The reward is simple: rather than having your energy levels depleted by inefficient decision-making processes, you will be able to build progress and momentum from a more fluid manner of making decisions.
How to be comfortable with decisions
Let’s get this one out of the way before we go any further: nobody is perfect. In a utopian world, noone would inhabit a position which requires important decisions to be made prior to their abilities having reached satisfactory potential – but this is the real world, and the opposite is often the norm. And it’s only natural: failure is the cornerstone of success, and will continue to be as long as humans retain their current limitations on memory and computational power.
As such, it is perfectly acceptable to fail. If you are placed in a position, you can only strive to do your best and be content with having reached the best possible decision based upon the information at your disposal. Anything else will quickly elevate your stress levels to a height where the Burj Khalifa will appear comparable in size to your average push pin.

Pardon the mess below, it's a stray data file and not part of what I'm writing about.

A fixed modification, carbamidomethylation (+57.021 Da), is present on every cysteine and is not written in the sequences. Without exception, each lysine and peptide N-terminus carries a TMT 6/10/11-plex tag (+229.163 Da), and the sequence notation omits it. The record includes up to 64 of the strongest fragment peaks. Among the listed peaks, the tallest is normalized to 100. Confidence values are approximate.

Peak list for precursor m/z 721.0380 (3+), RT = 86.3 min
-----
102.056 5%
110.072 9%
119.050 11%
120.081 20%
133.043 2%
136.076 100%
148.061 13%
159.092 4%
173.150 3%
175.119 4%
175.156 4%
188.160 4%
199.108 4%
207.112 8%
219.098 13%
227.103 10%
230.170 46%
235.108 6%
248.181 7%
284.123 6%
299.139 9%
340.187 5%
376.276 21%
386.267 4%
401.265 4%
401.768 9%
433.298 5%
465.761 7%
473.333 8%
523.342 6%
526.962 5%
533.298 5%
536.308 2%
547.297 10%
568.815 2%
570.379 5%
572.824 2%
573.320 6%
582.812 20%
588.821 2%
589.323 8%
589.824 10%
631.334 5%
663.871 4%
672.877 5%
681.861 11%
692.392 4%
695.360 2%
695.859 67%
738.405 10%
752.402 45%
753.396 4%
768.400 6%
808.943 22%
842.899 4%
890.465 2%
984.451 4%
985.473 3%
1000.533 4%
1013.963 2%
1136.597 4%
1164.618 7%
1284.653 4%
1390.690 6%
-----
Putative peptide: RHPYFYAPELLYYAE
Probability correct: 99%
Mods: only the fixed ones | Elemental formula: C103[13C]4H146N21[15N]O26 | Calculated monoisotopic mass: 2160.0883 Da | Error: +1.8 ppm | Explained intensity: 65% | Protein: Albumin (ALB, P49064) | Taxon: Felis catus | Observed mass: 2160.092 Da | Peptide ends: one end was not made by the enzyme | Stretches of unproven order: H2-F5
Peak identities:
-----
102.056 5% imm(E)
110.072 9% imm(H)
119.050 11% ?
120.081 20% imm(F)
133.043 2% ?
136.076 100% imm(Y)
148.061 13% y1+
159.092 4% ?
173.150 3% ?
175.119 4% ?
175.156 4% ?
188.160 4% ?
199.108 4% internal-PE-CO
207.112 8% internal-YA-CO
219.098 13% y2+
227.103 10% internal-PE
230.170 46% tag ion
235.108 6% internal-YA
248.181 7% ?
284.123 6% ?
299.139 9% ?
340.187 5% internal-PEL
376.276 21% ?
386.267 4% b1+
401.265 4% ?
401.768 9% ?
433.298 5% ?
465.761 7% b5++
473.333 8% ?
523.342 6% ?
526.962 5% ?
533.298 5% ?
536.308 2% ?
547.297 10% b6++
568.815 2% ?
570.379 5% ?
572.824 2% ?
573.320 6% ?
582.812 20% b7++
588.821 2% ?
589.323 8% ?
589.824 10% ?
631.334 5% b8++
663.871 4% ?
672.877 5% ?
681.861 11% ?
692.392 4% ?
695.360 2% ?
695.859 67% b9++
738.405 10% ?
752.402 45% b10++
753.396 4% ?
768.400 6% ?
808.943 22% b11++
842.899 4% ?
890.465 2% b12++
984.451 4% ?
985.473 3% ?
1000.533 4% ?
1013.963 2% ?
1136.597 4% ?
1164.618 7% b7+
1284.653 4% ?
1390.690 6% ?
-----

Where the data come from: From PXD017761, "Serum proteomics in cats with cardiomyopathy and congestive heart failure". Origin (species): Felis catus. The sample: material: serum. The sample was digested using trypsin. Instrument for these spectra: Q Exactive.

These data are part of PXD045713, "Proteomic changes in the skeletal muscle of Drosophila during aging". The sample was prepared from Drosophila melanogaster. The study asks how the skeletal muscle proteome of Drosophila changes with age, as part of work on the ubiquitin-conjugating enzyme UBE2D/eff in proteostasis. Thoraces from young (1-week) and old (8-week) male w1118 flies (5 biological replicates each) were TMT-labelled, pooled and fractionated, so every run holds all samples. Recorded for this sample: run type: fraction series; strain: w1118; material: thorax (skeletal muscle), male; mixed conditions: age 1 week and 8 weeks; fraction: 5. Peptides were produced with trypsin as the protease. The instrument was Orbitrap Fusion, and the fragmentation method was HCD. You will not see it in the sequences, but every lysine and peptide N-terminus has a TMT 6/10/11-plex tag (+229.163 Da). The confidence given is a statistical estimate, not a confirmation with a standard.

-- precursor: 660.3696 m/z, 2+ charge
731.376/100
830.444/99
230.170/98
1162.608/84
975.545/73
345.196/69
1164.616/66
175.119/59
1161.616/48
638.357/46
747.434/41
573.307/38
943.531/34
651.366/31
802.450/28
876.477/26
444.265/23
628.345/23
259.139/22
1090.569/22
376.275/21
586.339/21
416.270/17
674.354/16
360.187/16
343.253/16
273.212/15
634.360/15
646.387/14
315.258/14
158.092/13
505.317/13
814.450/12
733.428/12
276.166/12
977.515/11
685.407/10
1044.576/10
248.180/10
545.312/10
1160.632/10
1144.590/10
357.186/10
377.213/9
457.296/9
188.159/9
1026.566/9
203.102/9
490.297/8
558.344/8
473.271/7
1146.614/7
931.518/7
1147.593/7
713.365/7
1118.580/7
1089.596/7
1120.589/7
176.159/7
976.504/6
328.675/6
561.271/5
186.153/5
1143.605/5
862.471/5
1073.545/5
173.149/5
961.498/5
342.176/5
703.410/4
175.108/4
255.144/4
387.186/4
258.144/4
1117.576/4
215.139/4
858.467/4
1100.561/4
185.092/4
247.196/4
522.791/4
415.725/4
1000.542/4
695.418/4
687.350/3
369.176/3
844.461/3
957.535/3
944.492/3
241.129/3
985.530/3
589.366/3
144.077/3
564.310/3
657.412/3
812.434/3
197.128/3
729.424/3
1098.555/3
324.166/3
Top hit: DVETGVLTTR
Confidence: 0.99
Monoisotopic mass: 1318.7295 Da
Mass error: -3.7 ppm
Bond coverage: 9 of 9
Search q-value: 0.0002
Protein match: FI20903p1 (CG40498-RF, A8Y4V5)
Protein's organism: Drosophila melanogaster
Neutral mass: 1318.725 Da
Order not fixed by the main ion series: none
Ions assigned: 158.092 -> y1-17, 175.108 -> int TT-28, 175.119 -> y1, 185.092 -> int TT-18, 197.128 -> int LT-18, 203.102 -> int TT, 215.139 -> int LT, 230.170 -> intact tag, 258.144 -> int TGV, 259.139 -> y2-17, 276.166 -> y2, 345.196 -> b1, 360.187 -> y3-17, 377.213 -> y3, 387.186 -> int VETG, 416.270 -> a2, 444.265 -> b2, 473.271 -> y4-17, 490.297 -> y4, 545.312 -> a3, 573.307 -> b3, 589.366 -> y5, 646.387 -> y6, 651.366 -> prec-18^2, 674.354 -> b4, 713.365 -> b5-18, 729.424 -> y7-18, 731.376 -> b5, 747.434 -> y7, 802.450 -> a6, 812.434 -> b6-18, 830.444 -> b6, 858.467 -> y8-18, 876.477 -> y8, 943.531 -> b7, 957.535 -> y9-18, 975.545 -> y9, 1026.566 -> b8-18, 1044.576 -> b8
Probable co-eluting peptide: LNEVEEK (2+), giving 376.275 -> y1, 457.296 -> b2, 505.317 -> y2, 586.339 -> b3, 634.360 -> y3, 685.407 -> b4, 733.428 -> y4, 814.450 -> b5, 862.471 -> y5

The simple summary
[box]To bring out the inner genius of your gut and swap as many complicated, time-consuming projects for consistently qualitative gut decisions, presence and engagement are required. Keep constantly up-to-date on pertinent information and allow yourself the necessary resources – such as time and energy – for making decisions, and you’ll be well on your way towards improvement.[/box]